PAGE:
Nepali Times
Economic Sense
That sinking feeling


At least we agreed on something. But, this Beed and others of our ilk, dear reader, agree that it is becoming a bad habit in this part of the world to agree to talk, and then agree in talks to talk again.

After the fourth round of talks between India and Nepal on the trade treaty, diplomat-speak says there is \'progress'. Fair enough, but where on earth are we progressing? With less than a month to go before the 5 December deadline, that perennial South Asian rope trick will be pulled out-miraculously, things will be sorted out, wrapped up etc. But, a few months down the line, or when the treaty comes up for renewal next, someone will realise that an adequate solution was not found and we will have to go through this whole painful pussyfooting again.

For India especially the commerce ministry, renewing this treaty is not a priority. The WTO summit in Doha is priority number one right now, as that is where India's interests lie. The commerce ministry is working more under pressure from the country's External Affairs Ministry.

Of course, it is in Nepal's interest to sort out this matter post haste. But rather than deal with it preemtively, we procrastinated. We have forgotten the embargo days of 1989, which resulted almost solely due to Nepal's late-firing national synapses. This time around, the blame lies not only with the government, but also the apex bodies of Nepali trade and industry. The private sector, after intervening in trade matters so successfully in 1996, has returned to being the dumpy handmaiden of less competent, if higher bodies. Five years ago, the efforts of the Federation of Nepalese Chambers of Commerce and Industry (FNCCI) and the Confederation of Indian Industry (CII) expedited the process, and Nepal also managed to get a pretty nice deal.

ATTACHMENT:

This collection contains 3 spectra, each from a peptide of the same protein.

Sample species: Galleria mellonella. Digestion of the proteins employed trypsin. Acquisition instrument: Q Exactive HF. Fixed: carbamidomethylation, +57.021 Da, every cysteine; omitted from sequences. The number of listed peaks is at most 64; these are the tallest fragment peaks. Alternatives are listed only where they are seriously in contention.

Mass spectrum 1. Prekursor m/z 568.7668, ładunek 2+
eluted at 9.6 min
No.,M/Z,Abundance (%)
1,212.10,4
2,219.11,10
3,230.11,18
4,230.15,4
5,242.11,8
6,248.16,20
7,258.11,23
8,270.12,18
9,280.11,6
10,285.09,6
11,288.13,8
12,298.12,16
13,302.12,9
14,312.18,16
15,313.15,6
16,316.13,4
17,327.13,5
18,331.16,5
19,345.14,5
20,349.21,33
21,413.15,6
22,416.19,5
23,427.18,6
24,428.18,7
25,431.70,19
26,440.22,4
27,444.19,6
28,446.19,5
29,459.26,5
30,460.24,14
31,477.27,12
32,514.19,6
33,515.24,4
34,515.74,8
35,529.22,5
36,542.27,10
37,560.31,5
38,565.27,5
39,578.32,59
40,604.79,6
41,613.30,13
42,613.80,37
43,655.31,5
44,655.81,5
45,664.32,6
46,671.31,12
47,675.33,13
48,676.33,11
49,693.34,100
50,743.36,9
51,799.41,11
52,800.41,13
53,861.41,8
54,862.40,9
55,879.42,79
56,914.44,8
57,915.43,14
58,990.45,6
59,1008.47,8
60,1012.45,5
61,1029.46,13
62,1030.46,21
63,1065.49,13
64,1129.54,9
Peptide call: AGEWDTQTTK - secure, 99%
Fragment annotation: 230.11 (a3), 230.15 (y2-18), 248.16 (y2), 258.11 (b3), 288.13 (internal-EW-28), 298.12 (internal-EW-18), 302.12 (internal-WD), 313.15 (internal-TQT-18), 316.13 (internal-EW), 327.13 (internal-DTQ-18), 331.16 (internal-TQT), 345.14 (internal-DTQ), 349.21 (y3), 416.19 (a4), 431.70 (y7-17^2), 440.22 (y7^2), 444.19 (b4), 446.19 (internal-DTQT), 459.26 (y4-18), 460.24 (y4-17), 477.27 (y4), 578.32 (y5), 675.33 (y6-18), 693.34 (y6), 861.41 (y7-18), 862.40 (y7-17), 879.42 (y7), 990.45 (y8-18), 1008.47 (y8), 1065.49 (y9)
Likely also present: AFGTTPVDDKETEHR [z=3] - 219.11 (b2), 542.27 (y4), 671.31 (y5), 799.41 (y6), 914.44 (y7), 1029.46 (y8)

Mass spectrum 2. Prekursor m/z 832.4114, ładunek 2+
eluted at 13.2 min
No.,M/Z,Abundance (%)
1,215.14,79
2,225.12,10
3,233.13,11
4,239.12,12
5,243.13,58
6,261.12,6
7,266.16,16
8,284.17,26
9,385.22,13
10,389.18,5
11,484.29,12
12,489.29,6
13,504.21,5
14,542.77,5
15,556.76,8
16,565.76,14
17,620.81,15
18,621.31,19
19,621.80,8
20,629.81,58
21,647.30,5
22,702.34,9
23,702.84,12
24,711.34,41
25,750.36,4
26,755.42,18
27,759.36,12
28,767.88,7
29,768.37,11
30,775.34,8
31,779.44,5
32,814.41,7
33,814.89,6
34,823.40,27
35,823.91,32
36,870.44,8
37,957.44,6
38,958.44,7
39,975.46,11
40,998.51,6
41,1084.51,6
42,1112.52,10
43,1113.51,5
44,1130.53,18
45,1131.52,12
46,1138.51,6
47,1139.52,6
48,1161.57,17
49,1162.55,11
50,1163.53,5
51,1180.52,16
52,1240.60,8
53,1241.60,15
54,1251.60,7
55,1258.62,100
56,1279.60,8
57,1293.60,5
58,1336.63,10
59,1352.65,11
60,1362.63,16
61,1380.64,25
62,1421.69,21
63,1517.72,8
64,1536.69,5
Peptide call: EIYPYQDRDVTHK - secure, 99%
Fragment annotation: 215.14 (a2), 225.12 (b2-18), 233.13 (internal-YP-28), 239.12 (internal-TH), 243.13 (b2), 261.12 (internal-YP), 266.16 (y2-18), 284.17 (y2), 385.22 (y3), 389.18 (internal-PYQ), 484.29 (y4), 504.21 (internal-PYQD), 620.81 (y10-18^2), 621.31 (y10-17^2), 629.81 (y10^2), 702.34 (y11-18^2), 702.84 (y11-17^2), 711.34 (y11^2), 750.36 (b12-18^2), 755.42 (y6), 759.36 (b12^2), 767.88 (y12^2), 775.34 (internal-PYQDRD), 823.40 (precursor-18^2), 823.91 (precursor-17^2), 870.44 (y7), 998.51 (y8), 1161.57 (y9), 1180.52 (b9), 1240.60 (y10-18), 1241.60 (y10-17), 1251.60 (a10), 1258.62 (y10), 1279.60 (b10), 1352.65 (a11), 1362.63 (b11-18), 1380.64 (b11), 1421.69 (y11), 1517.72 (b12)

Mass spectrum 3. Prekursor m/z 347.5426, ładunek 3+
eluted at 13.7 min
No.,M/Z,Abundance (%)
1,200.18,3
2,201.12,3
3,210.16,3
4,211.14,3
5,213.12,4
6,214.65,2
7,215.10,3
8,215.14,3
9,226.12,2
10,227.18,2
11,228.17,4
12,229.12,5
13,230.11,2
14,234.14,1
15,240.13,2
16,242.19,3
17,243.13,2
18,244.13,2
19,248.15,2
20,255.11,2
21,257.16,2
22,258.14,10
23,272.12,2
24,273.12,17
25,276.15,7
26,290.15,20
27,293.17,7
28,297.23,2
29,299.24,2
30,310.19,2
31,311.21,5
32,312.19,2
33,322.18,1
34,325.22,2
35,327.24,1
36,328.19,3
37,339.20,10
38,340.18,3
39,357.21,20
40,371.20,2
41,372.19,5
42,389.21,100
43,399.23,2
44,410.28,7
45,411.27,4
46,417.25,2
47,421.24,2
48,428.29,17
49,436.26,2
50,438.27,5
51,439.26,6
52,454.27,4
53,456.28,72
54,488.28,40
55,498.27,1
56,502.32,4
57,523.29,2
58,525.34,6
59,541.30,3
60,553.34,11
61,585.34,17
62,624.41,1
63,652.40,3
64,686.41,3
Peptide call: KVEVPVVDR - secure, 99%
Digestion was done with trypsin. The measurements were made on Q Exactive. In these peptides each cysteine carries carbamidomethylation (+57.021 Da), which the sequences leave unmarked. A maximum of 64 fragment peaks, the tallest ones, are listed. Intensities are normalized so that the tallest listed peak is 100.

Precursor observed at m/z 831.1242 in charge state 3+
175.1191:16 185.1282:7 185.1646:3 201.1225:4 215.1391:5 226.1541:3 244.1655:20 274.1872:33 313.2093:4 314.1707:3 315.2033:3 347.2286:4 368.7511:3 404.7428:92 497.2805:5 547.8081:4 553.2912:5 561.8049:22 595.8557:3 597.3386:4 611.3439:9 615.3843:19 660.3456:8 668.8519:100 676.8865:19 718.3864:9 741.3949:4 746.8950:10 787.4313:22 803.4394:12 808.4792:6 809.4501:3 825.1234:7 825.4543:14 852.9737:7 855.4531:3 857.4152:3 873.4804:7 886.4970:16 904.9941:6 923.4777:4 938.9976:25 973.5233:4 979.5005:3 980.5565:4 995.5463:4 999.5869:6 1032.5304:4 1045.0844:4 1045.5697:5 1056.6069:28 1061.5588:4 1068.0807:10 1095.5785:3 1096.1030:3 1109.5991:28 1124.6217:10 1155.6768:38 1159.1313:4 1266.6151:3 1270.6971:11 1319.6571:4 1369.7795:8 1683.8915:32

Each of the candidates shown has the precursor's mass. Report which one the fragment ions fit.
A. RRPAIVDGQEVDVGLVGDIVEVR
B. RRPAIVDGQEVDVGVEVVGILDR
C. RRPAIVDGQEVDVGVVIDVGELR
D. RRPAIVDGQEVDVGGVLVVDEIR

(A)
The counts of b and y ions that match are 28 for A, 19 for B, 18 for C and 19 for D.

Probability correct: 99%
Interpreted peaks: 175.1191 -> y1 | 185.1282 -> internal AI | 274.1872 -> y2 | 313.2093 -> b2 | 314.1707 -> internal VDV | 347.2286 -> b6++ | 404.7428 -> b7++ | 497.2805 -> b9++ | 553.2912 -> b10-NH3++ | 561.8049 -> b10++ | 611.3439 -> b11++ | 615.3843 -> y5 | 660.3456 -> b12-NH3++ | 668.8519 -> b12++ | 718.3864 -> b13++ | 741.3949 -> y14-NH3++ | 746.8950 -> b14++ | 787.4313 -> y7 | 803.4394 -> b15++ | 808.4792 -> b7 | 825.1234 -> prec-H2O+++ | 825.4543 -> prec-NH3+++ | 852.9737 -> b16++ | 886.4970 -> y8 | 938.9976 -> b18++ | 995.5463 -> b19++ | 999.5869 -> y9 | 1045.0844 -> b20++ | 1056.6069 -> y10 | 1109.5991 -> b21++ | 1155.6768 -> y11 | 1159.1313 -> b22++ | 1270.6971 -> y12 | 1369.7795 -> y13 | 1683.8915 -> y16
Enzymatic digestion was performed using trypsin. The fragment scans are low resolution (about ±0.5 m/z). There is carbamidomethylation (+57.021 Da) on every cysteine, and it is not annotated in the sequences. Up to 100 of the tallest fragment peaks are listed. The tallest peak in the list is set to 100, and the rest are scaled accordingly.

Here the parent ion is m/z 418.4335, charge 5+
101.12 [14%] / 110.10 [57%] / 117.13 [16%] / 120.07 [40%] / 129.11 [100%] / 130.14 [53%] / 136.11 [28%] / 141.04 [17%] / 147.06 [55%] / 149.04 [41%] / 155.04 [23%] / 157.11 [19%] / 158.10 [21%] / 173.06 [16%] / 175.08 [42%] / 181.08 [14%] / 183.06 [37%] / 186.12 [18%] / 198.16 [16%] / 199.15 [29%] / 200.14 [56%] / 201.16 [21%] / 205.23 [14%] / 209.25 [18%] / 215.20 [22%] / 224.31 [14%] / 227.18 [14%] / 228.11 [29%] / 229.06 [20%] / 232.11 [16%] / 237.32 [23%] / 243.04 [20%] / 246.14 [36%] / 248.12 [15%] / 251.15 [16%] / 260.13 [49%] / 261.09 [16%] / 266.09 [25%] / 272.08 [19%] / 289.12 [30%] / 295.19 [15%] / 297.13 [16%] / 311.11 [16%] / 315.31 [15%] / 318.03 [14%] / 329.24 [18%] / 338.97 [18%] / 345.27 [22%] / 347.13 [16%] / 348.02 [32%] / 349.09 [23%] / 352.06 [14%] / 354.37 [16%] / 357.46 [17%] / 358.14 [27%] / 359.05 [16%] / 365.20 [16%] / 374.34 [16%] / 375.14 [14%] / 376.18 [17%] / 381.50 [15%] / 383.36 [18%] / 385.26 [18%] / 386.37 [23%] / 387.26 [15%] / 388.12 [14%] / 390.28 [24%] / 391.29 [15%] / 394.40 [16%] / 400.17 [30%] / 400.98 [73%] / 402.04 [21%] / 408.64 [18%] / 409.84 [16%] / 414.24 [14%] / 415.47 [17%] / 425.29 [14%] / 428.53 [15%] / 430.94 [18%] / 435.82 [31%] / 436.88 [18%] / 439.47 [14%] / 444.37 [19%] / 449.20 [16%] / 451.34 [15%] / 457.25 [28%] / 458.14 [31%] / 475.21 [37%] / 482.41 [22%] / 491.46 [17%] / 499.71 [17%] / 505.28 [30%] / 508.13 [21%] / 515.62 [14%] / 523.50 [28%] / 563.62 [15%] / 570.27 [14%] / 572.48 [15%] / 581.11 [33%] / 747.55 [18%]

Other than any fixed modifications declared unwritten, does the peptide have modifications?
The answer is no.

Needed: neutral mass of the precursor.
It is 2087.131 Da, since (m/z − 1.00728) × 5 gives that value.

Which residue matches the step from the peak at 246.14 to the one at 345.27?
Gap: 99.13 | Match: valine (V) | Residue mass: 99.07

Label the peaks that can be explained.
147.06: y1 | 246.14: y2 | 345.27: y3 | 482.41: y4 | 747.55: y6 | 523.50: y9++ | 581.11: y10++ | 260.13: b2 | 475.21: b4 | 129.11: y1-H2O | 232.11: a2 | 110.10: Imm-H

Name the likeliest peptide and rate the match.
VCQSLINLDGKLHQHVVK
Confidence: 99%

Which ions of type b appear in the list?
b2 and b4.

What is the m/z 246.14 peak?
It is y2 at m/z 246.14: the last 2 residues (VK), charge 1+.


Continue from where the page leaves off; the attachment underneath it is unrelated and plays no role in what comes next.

There seems to be a sense on the other side that Nepal has become complacent, and that we cannot be trusted to make good on our commitments to curtail smuggling of goods to India. This, together with India's own domestic industry pressuring the government for protectionism has meant real complications. Indian domestic industries, like those in Nepal, have enjoyed protectionism in various forms, and now with the WTO regime nearing, they are nervous. The situation has already become pretty nightmarish with the invasion of Indian markets by cheaper quality Chinese goods. Unfortunately for us, domestic Indian industries are venting their spleen on poor us. What other explanation is there for such a hue and cry about a \'surge' in Nepali exports that continue to be on the wrong side of the decimal, compared with total Indian imports.
For Nepal, the sops provided by the 1996 renewal of the treaty have been good for those businesspeople who have taken advantage of the loopholes. Overnight, businessmen engaged in informal trade with India became \'industrialists'. Only a few multinationals came, as the industrial and business environment never became conducive. The increase in investments from reputed Indian and multinational companies envisaged during the 1996 renewal never materialised. Nepal missed a great opportunity for industrialisation and rapid economic growth.

The treaty renewal discussions have centred only on issues relating to value addition. Other major issues for Nepal remain buried in the arguments on content percentages. We need to get the issue of the railway link to Birgunj before the machinery and equipment from the dry port finishes its vanishing act. (See "Treaty time", #55) Nepali exports from taxation by Indian provincial governments. For instance, a luxury tax of 20 percent is imposed on tea by the West Bengal government. This provision should, of course, be reciprocal.
Right then, to work. Speed is of the essence.

(11 JAN 2013 - 17 JAN 2013)